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Being a Subject

As in previous fall semesters, I’m teaching (jointly with my colleague Nik Gisborne) a course that tries to unite modern modes of thinking about language with the description of English grammar. Just basic, ordinary grammar of the sort you would think might be taught in grade school (and once was). And once more, as I reaquaint myself with some of the statements obediently repeated in virtually all traditional grammars, I am staggered that anyone could ever have believed claims that are so obvio…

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The Vortex of Authorial Avoidance

vortex_artWelcome to the vortex, the tourbillion, where we turn and turn in the widening gyre of authorial avoidance of whatever truly dire error we may have committed in the penning of our novel. Step right into the typeset proofs. There—feel that hot wind blowing at your neck? It’s urging you to seize on something—anything, so long as it is minute, fixable, of no importance to anyone save you and the managing editor, to obsess over until the deadline for returning the galleys. Let it draw you onwa…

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Truth in Adjectivizing

As sure as students return to campus in autumn, this is the time of year when  Starbucks releases its Pumpkin Spice Latte, a beverage that seems to have a particularly vocal following. I’ve ordered  it myself. It’s sweet and scented and, unless you hold the cream, very rich.

Recently I’ve noticed a pushback, though, and not from health-conscious types. People are complaining about the absence of pumpkin in pumpkin spice latte, as if this were the coffee drinkers’ equivalent of a WikiLeak.

Recipe…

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‘-y’ Not?

This all went down in the last month:

  • Facebook comment: "As I know from my rednecky upstate second hometown. ... "
  • Email from a friend: "This morning I was thinking that my hairdresser is getting so Jesus-y with me."
  • Headline from the Baltimore City Paper: "College Guys, Stop Being So Rapey."
  • Homer Simpson line, to Bart: “Hey, boy, we’re supposed to be acting religiousy." (Admittedly, this came from a 2010 episode, "The Greatest Story Ever D'Oh'ed," but I saw it a couple of weeks ago durin...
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Why?

My favorite question word is: Why?

Why?

Because, as journalists and children know, it’s the best way to get people talking.

Questions are different from statements. If you’re listening to a statement (I’m happy with this), you aren’t expected to do anything. But a question calls for a response.

The least response is to a yes/no question. (Are you happy? Yes.)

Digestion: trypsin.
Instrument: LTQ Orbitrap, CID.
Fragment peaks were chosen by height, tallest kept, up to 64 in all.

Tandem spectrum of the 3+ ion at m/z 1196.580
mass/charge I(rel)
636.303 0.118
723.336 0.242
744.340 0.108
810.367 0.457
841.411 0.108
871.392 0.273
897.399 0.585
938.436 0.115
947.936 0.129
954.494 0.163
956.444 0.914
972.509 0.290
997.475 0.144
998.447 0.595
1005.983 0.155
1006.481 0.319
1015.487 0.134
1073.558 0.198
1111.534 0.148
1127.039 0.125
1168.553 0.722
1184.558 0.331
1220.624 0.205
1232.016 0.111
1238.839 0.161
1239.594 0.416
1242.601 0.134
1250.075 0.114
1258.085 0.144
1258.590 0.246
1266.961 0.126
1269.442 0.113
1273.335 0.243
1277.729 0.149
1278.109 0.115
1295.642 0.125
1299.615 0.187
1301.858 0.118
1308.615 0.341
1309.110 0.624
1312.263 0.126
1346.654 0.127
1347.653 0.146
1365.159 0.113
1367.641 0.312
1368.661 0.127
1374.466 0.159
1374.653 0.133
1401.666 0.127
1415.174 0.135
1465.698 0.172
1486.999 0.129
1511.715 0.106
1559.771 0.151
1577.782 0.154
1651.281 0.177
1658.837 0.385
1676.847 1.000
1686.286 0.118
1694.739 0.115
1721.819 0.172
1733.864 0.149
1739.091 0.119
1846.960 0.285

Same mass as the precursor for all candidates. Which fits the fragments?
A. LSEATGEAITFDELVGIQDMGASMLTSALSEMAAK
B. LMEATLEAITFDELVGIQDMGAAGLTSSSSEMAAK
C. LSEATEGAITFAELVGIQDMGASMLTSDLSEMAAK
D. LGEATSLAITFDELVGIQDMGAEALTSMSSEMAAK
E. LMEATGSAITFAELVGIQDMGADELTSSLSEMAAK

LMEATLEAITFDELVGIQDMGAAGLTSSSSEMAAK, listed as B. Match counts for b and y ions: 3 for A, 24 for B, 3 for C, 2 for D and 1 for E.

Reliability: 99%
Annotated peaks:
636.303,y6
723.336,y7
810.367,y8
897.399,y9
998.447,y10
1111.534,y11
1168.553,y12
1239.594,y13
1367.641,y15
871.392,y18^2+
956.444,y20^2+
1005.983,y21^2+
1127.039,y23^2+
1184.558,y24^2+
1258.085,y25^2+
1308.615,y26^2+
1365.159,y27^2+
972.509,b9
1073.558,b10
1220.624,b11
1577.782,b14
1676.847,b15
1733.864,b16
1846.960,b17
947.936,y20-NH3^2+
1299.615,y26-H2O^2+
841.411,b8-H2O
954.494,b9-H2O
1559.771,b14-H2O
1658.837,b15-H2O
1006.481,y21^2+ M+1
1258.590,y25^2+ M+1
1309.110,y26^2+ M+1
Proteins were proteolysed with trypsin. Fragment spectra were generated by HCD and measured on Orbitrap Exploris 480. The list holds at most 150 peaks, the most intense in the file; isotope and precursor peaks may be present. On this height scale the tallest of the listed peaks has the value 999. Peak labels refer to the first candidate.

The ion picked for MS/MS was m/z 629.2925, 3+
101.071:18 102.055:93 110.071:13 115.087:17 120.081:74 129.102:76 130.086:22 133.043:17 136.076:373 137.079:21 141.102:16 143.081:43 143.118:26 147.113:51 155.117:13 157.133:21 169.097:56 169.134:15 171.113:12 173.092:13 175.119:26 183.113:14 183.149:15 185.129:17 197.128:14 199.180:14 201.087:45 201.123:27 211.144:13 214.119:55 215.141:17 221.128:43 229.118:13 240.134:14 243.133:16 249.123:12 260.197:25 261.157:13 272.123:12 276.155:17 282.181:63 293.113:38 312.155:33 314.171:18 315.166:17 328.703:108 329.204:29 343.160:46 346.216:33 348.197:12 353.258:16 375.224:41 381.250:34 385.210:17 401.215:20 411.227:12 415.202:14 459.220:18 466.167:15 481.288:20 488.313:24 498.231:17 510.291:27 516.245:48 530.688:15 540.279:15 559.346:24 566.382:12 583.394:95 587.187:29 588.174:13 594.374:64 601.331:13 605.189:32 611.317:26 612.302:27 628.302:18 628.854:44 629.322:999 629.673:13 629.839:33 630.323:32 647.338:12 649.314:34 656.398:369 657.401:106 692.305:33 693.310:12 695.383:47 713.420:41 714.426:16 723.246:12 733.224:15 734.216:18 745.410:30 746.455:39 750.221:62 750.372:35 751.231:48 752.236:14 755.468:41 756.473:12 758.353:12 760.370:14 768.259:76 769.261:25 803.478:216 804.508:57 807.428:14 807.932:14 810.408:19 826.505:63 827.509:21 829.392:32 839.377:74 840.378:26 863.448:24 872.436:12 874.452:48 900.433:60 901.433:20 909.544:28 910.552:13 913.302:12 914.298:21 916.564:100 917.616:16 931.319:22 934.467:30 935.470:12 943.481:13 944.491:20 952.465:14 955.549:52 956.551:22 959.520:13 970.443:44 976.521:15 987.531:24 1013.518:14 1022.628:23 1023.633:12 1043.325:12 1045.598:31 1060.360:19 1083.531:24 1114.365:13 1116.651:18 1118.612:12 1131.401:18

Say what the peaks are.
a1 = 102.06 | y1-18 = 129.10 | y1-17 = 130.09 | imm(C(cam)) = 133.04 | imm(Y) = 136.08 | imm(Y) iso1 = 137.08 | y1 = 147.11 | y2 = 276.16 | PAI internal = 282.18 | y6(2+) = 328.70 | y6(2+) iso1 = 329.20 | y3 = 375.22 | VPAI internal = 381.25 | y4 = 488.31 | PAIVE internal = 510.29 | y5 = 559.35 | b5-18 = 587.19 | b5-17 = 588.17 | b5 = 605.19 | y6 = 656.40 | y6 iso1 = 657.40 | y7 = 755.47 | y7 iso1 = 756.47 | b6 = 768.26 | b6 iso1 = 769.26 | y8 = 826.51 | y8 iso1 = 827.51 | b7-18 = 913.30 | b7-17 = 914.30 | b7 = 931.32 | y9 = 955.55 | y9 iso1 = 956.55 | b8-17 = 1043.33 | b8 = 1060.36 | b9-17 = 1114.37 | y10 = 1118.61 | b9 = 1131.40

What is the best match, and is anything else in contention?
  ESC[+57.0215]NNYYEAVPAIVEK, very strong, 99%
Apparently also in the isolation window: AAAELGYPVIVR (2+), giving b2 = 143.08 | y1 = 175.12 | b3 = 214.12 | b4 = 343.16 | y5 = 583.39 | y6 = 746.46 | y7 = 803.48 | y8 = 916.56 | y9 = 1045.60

An interviewer can get more out of a person by asking a wh- question: who, where, when, what.

Who? (a person).

Where? (a place).

When? (a …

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Dumber and Dumb

Steven Pinker: "so cliche' is so wrong.

Steven Pinker: “So cliché” is so not good.

The other week, I got an email that referred to an online article I wrote last year, “7 Grammar Rules You Really Should Pay Attention To.” The email read, in its entirety: “There are three grammar errors in the title of your article.”

I was pretty sure that one of the alleged errors was using a preposition to end a sentence with, which isn’t an error, and isn’t really a question of grammar. But I couldn’t figure out the other two, so, against my better …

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First-World Problems

Matthew Good

Once upon a time, during the Cold War in the latter part of the 20th century, somebody pointed out that each of the nations of the earth belonged to one of three worlds. The first was ours, the world of the developed and more-or-less-democratic countries. The second was the world of our enemies, the Communist bloc, led by the Union of Soviet Socialist Republics and including its European satellites along with China, Cuba, North Vietnam and the like. The third world was the leftovers…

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Better Together for Whom?

yes-no2The organization campaigning for a No vote in the September 18 Scottish independence referendum chose as its name, and initially its primary slogan, the phrase “Better Together.” Recently the campaign has been floundering, and showing signs of panic. Its political missteps have been much discussed in Britain. But the vagueness and evasiveness of the “Better Together” slogan has not occasioned much comment.

Better together is an adjective phrase [or sometimes, as a commenter below reminds me, an …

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Speaking Geek

Man-Woman-Geek-1920x1200I’ve always envied people born in small countries like Belgium who grow up learning several different languages. And while I remain stumped by languages written in any script other than the Latin alphabet, I still dream of unencumbered months when I can get started on basic Mandarin.

I am also a fiction writer, who believes that there are uses to which language can be put that are different in kind, not just in degree, from the uses of everyday communication; that language, for the poet, is oil …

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Students: Please Email Me

EmailI think email is one of the best things to happen to college teaching in the last 15 years.

I have felt compelled to defend the virtues of email for the past 10 days or so in the wake of a piece in Inside Higher Ed that describes the success of a Salem College faculty member’s policy that bans almost all student emails. The quoted policy from the syllabus allows students to use email only to set up face-to-face meetings. (Tucked later in the article where I think readers might miss it is a not…